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Discussion Starter #1
Has anyone seen this truck in person or in a mag and can you explain the front suspension? These are the best pics I could find (from wackydave's great collection of car show pictures). I'm guessing it uses some sort of torsion concept. Great rod BTW.



 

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I'd bet that there is a torsion bar setup, that connects to those 2 posts coming out the side ( 1 for each side ), so the bar's will twist, and support the weight.
 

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Discussion Starter #3
Would the torsion bar eliminate both the spring and the shock? I don't see either.

Also, I want to make sure I attribute those pictures properly. They come from Dave Lindsay's web site SoCalCarCulture.Com and were taken by him. Some great car pictures there BTW...and tons of them.
 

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These are always hard to figure out unless you see the build pics. This looks like a Lil John Buttera build. Take a look at the build pics for his lakes modified roadster in Street Rodder magazine web site.

http://www.streetrodderweb.com/features/0703sr_1928_lakes_modified/

This rod could use similar principles in the build but obviously very different. In the mag pics it looks like the coil over shocks are connected to the four bar/torsion bars on the inside of the frame. There have been several torsion bar/beam axle front suspensions built on high dollar rods recently because they seem to get a big reaction because every one wants to know where the springs and shocks are. Most mags don't seem to be too interested in the various choices of front and rear suspensions possible and usually just give a one sentence remark about the type of suspension. They seldom give a good pic of what it looks like or how it was done. The web pics in this case do it quite well but it would have nice to have a description/caption of what is being done. As for the pics you posted unless someone has build pics we can only guess how it was done.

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EFI Rules and Carbs Drool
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home brew said:
These are always hard to figure out unless you see the build pics. This looks like a Lil John Buttera build. Take a look at the build pics for his lakes modified roadster in Street Rodder magazine web site.

http://www.streetrodderweb.com/features/0703sr_1928_lakes_modified/
Thanks alot home brew, now my head really hurts. There's a lot going on in Lil Johns roadster, the pictures don't do it justice. I still can't figure out how he did the front end. It looks like the coil overs serve the rear through a series of cantilevered links, but I can't see much for the front. It does look like a pivot shaft in front of the motor connected to teh upper bars with links extending backward, but can't see what they're connected to.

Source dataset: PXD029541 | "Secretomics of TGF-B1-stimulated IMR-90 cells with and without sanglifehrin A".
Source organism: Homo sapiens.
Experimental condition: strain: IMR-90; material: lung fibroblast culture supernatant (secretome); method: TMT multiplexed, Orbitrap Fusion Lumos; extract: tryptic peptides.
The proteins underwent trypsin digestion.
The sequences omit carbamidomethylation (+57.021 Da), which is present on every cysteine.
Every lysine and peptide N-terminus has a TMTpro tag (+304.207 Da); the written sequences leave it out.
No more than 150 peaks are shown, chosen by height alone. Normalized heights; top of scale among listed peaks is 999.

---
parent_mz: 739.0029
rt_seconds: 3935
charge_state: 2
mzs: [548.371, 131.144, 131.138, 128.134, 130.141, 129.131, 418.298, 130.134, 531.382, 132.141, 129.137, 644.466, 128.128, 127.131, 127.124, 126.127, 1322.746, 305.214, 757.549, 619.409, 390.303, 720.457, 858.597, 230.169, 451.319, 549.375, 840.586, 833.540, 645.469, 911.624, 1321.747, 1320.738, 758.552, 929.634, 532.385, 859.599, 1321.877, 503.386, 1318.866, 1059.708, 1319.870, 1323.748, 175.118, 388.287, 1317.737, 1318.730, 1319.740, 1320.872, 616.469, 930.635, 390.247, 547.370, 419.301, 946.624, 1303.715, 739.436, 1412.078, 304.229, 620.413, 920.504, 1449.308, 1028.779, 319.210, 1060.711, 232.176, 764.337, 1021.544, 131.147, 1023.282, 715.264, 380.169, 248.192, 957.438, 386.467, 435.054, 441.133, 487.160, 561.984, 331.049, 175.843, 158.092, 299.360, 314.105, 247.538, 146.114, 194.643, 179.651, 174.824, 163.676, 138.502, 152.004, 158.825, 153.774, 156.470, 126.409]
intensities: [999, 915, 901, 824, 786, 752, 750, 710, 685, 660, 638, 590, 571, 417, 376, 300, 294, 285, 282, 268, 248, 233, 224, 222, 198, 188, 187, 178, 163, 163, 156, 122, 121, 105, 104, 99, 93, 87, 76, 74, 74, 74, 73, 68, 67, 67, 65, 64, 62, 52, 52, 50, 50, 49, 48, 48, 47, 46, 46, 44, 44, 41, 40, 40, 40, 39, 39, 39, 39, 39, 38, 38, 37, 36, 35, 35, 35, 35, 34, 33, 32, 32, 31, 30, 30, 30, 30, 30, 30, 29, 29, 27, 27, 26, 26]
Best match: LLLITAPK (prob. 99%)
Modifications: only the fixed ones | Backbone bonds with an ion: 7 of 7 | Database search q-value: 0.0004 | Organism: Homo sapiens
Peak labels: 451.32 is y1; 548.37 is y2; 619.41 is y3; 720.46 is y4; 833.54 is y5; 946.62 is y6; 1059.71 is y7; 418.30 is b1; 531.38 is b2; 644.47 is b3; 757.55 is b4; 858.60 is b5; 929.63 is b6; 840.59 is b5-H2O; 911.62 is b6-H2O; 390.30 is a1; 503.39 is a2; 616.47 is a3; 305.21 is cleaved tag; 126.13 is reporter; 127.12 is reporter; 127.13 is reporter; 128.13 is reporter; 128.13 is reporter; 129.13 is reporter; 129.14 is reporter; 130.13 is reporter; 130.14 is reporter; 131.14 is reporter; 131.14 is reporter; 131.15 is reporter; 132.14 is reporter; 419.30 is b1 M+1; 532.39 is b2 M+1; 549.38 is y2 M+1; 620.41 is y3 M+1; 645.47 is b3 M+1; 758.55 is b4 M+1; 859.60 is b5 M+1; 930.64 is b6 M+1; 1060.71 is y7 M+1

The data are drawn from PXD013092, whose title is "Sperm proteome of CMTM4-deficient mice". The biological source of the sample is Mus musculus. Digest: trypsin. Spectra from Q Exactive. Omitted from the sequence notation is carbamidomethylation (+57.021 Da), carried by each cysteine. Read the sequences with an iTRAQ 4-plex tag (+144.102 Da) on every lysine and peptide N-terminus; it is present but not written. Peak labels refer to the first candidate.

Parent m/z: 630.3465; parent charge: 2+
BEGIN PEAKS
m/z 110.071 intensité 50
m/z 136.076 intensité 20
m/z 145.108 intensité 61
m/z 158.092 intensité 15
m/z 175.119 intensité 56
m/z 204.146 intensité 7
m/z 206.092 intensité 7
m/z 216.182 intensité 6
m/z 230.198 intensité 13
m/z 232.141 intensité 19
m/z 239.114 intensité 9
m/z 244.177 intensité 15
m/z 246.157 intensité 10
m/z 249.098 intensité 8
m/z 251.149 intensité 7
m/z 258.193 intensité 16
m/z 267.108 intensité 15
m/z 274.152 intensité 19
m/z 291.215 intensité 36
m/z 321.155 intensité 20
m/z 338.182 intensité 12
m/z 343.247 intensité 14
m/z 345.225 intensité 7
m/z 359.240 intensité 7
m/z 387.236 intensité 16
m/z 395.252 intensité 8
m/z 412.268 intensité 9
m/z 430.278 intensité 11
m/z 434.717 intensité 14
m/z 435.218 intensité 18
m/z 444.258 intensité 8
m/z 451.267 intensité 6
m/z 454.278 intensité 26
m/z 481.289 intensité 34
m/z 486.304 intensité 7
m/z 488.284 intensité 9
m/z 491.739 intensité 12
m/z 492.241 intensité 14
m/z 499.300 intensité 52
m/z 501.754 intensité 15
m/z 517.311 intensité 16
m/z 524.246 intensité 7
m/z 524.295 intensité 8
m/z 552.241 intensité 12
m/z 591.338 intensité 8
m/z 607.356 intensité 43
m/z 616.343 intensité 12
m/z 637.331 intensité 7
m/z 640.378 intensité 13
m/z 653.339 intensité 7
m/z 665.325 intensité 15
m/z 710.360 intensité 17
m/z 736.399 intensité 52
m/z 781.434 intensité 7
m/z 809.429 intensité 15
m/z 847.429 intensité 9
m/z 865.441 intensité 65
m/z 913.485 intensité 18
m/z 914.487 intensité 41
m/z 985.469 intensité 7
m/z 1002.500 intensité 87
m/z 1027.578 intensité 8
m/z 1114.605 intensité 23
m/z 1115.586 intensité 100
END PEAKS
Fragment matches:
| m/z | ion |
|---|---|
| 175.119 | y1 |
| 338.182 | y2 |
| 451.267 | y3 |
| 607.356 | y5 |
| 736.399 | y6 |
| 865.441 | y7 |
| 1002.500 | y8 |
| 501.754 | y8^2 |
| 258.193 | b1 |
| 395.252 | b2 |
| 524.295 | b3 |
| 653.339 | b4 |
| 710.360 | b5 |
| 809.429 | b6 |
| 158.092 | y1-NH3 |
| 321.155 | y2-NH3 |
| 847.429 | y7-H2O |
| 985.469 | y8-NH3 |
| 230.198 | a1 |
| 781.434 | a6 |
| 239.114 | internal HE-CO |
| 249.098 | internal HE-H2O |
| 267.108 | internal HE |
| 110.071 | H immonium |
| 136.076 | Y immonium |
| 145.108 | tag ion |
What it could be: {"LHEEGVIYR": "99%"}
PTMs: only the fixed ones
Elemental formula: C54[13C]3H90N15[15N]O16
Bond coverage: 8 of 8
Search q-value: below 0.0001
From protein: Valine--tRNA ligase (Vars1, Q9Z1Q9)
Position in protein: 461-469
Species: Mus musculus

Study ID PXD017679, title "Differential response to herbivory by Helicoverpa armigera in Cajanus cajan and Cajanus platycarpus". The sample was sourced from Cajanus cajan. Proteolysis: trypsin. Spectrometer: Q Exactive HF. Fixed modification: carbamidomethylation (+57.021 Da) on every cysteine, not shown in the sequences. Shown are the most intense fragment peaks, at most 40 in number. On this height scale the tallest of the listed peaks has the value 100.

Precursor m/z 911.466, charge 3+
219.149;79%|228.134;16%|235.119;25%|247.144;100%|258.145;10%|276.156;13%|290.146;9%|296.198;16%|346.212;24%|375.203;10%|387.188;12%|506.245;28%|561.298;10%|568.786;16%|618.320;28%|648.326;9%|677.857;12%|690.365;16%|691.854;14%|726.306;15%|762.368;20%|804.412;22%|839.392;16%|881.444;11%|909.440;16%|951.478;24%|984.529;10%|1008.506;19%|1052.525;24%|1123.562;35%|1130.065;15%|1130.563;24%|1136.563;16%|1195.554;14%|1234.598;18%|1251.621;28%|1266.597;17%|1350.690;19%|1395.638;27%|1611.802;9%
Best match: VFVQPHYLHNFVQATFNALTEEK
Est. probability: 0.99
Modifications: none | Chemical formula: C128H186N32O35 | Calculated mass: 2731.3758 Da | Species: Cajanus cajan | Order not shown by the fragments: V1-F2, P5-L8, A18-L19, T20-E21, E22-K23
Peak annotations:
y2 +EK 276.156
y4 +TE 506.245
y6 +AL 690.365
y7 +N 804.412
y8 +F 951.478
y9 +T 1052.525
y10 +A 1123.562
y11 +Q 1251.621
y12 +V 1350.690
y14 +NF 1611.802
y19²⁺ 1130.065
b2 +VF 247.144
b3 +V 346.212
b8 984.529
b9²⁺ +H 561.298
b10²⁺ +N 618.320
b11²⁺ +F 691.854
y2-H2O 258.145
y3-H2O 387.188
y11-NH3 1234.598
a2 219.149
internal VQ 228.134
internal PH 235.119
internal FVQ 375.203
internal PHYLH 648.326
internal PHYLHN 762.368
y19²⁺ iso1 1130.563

Keep searching cboy, that model a truck is really cool.
 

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It looks to me like a suicide style front end where the spring is tucked up under the radiator support and the eyelets connect to the bottom inside on the hairpins . Very oldschool , very well done . swaZZie
 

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Discussion Starter #7
home brew said:
These are always hard to figure out unless you see the build pics.
I was hoping one of our left coast members had seen this rod in person and could fill us in on the detail. Swazzie might be right that there is a leaf spring tucked up under there, but the mounting eye and shackle is certainly well hidden if that is the case.
 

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Those lever arms sticking out from under the front frame corners are indicative of a torsion bar setup. Haven't seen any more detailed pictures of this vehicle to be able to give you a better idea.
I've seen cars built in the 40s with torsion bars. One in particular was the Willingham Roadster, a 26-27 T Roadster with a Deuce shell, three piece hood with hinged top and inside latching mechanism, full belly pan, oddly single exhaust which drops out of the belly pan near the engine crosses under the pan and re-enters the pan to a muffler mounted crossways in the truck and exiting through the back panel, 39 Taillamps, shortened windshield with curved top glass, 59A engine with converted Lincoln distributor, triple carns, Lincoln Zephyr OD transmission, K-H bent-spoke 16" wheels with Ascots on the rear. This car was built by a Lt. in the USAAF soemtime shortly after WWII, he signed the back of the dash panel. Current whereabouts unknown, was in Houston TX through the 70s-80s then moved to CA???
 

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I wonder... :pain:

If the torsion rods are at the pivot point of the radius rods and what appears to me to be some type of sway bar (easily discernable on the right side-bent bar forward-maybe left bar rearward) acting as both shock and sway bar?

It's is definitely beyond this Redneck's understanding... :D
 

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KULTULZ said:
I wonder... :pain:

If the torsion rods are at the pivot point of the radius rods and what appears to me to be some type of sway bar (easily discernable on the right side-bent bar forward-maybe left bar rearward) acting as both shock and sway bar?